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Pilot streetlight program to LED the way this month


The ad hoc LED streetlight committee will begin the first stage of its pilot program this month, committee chairman Victor Goldberg informed community leaders in a letter dated Sept. 9. Goldberg and committee member Ron Schulhof presented an update as outlined in the letter to the Confederation of Scarsdale Neighborhood Association Presidents Sept. 8.

Stage 1, the mini-pilot, planned for September to October, will see 25 LED streetlights of varying light colors and brightness installed in sections of Heathcote, Fox Meadow and Madison roads. Signage on each LED pole will identify the pole number and a website for residents to provide feedback or ask questions. At press time, 11 lights have been installed, Goldberg said.

The committee chairman told the Inquirer that the roads chosen for the mini-pilot study are Heathcote, from Morris Lane to Brookby Road, considered a major road; Fox Meadow, from Fenimore to Olmsted, a secondary road; and Madison, between Sprague and Richelieu, designated a residential road.

Stage 2 of the project is slated to begin in late November or early December. Based on feedback from residents in the mini-pilot stage, the full pilot will see the installation of 100 or more LED streetlights throughout village neighborhoods representing the full array of types of streets, although not in every neighborhood association area. Signage will be attached to the poles identifying pole numbers and website address for feedback or questions. A map of all locations will be available for those who want to drive around and see them. Stage 2 will last about three months, giving residents a longer time to weigh in.

Bright idea

The movement to convert to LED street lights originated with the Sustainability Committee of the Scarsdale Forum, Goldberg said.

On April 28, the Scarsdale Board of Trustees established the ad hoc committee and budgeted $25,000 as part of its 2015-16 budget to develop the pilot program for LED lights in the village. The committee consists of chairman Goldberg, a former planning board chairman; David Raizen of Scarsdale Security; department of public works superintendent Benedict Salanitro; and Scarsdale Forum Sustainability Committee members Michelle Sterling and Schulhof.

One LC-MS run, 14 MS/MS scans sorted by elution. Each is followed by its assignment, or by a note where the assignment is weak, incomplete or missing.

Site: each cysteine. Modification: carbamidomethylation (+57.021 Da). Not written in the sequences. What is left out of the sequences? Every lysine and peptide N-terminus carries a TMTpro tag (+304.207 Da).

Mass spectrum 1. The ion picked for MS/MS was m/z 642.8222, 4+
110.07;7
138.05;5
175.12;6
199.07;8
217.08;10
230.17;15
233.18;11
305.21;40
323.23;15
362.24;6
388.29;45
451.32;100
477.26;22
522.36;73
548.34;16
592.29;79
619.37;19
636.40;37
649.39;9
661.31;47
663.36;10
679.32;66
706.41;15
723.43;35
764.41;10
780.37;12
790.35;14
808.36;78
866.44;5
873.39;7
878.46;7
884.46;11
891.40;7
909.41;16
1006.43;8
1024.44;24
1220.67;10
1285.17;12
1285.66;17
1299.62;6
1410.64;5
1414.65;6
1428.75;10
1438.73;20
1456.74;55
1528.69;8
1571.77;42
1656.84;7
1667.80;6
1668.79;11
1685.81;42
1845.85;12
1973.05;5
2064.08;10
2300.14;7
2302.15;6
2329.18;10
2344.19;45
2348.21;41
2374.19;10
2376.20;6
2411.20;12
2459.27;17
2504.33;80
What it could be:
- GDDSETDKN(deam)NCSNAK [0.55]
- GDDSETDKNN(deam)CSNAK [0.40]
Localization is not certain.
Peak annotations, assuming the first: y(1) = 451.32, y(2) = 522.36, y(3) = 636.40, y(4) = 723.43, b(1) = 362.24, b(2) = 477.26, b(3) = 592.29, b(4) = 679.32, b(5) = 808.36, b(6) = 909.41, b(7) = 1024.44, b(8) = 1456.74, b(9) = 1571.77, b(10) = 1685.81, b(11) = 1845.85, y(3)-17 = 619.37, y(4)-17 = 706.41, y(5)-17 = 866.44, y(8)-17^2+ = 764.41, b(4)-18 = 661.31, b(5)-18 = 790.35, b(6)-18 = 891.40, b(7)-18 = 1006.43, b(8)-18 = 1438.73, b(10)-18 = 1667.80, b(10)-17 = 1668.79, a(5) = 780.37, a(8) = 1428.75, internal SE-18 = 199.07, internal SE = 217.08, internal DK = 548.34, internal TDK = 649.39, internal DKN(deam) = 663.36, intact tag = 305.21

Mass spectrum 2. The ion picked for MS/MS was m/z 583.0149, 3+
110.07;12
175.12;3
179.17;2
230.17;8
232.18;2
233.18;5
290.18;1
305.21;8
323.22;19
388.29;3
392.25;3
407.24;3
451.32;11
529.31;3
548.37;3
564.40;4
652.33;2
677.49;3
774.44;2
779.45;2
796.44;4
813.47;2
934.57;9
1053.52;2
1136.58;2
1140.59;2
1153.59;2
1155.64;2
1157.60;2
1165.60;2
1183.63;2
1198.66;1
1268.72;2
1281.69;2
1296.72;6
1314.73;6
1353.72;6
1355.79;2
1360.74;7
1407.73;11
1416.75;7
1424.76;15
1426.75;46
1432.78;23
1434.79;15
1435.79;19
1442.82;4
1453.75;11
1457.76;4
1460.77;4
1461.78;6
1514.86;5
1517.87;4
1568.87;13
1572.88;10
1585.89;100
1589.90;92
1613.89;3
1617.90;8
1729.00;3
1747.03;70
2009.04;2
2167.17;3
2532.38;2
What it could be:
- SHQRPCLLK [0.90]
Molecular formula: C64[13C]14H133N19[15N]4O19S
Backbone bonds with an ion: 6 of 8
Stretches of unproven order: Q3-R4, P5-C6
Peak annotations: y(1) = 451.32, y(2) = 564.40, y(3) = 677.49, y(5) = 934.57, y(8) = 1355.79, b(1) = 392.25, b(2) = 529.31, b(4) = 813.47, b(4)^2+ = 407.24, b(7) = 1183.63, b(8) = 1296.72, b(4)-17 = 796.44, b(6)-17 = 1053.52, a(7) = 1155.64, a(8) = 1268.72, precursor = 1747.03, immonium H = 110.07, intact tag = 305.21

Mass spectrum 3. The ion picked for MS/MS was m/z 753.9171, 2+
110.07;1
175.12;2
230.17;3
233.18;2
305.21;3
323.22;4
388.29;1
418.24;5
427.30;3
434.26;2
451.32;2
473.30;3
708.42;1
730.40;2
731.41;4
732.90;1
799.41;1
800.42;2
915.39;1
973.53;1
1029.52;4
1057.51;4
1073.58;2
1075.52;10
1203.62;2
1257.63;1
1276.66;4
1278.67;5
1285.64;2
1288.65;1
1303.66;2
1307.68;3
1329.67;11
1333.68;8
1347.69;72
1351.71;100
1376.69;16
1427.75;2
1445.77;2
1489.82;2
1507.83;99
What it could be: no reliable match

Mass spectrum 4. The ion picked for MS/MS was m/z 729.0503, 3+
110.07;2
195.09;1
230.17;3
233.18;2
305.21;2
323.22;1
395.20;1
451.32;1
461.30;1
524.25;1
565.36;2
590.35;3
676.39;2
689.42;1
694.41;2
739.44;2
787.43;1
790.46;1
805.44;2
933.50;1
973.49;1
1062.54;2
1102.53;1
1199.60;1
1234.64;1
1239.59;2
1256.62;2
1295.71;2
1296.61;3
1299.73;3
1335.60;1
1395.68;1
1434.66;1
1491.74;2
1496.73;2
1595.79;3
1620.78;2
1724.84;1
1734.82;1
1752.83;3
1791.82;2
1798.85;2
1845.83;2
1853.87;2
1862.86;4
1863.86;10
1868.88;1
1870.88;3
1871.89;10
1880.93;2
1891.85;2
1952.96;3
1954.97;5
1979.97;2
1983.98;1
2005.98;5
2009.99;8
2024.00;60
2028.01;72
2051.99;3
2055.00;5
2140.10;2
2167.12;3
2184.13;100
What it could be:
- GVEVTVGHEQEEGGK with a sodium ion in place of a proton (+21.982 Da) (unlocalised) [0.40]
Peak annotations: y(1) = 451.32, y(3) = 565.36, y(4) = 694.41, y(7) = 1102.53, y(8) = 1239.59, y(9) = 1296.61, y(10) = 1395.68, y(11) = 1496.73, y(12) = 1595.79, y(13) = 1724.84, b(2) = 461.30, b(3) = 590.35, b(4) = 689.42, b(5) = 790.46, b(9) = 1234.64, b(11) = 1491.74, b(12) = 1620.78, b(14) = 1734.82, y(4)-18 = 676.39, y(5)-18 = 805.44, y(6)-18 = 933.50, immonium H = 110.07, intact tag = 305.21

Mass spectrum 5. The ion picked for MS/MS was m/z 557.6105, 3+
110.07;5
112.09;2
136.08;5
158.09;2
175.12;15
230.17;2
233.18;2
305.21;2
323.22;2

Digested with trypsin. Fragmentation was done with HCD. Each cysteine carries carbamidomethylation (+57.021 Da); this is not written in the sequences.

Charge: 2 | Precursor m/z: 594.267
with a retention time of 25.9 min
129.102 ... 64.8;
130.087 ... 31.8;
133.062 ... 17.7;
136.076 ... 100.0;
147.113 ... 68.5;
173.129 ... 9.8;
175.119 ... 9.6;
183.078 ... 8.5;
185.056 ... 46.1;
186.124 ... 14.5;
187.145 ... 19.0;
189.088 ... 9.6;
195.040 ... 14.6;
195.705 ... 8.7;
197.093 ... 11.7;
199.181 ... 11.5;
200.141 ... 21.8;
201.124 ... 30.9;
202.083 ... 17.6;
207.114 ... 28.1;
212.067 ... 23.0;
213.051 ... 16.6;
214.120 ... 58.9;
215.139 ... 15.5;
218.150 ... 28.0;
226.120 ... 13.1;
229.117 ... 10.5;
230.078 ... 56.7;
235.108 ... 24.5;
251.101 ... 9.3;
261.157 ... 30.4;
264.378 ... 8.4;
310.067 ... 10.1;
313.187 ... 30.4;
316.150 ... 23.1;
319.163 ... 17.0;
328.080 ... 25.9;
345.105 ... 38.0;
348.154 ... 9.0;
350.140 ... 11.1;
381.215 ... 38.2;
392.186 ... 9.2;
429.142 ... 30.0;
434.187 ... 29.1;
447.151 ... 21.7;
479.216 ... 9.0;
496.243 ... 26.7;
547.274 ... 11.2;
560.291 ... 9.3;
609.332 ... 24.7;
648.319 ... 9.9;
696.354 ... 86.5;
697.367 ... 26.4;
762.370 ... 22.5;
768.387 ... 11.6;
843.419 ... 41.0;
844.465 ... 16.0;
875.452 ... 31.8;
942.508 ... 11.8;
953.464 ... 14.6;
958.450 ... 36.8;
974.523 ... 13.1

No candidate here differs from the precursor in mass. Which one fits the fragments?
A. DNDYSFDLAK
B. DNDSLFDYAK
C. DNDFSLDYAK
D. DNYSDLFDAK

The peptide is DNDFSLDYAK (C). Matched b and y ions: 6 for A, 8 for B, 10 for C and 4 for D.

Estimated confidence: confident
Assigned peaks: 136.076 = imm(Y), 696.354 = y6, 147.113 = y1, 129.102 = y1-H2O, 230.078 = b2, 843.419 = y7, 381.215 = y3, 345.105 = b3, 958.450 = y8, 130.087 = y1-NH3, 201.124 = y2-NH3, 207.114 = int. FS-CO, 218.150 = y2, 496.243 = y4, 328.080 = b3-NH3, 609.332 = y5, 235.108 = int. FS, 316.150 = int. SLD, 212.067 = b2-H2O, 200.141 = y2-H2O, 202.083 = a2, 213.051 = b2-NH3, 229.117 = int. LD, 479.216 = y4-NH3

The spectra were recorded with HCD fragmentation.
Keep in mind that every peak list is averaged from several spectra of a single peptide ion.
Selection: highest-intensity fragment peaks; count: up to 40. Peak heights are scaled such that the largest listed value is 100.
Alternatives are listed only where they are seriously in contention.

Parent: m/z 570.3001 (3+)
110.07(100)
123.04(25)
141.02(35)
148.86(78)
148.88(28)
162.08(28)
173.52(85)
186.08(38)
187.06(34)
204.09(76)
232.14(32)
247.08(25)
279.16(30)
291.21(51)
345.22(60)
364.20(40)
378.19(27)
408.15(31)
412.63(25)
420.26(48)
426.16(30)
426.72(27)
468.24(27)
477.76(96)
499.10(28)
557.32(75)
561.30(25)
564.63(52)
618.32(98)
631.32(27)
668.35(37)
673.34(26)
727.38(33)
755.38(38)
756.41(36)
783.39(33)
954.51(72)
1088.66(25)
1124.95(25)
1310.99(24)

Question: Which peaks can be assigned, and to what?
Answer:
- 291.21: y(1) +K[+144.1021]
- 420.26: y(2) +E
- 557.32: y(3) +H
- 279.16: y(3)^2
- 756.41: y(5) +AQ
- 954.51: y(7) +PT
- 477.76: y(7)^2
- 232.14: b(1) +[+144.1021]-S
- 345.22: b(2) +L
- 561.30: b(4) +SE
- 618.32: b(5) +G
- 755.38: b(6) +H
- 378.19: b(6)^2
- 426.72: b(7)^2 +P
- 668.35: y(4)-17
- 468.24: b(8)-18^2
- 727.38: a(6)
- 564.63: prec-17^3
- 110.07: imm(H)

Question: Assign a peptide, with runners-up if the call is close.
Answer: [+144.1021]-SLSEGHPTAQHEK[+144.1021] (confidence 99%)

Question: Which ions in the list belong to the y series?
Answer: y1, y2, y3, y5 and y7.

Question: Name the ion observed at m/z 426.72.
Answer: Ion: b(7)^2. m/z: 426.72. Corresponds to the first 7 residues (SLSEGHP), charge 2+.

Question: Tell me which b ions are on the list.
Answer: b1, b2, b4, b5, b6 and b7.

LEDs (light emitting diodes) create illumination by the movement of current-stimulated electrons within a semiconductor material in the bulb. LED lights have a longer lifespan, don’t burn as hot as traditional bulbs and illuminate with a cleaner, brighter light.

The ad hoc committee has been looking at LED selections other municipalities have made, has met with vendors and is examining factors that will determine which lights will be best suited to what Scarsdale residents want.

The 2,017 streetlights currently used by the village are high-pressure sodium bulbs that give off an orange glow. It costs $180,000 annually to operate the streetlights.

The overall cost savings of the project is indeterminate at this time, Goldberg said, because the committee will be exploring financing options with vendors and alternative ways to fund the conversion.

“Scarsdale thinks of itself as a ‘village in a park,’ Goldberg told the Inquirer, “and as such we are sensitive to color and brightness and the ability to make adjustments if the light is a problem.”

The committee will update the community when the full pilot stage is underway and will post updates on electronic boards at the Scarsdale Library, village hall and through media outlets.

“Community feedback will be an integral party of our initial recommendation to the village board planned for January or February 2016,” wrote Goldberg in his letter.

For more information or to provide feedback, contact Goldberg at LED@scarsdale.com.

Read more local coverage of your hometown in this week’s issue of The Scarsdale Inquirer. Newsstand copies are available at several locations listed above, or subscribe today for convenient home delivery.

SEPTEMBER 18, 2015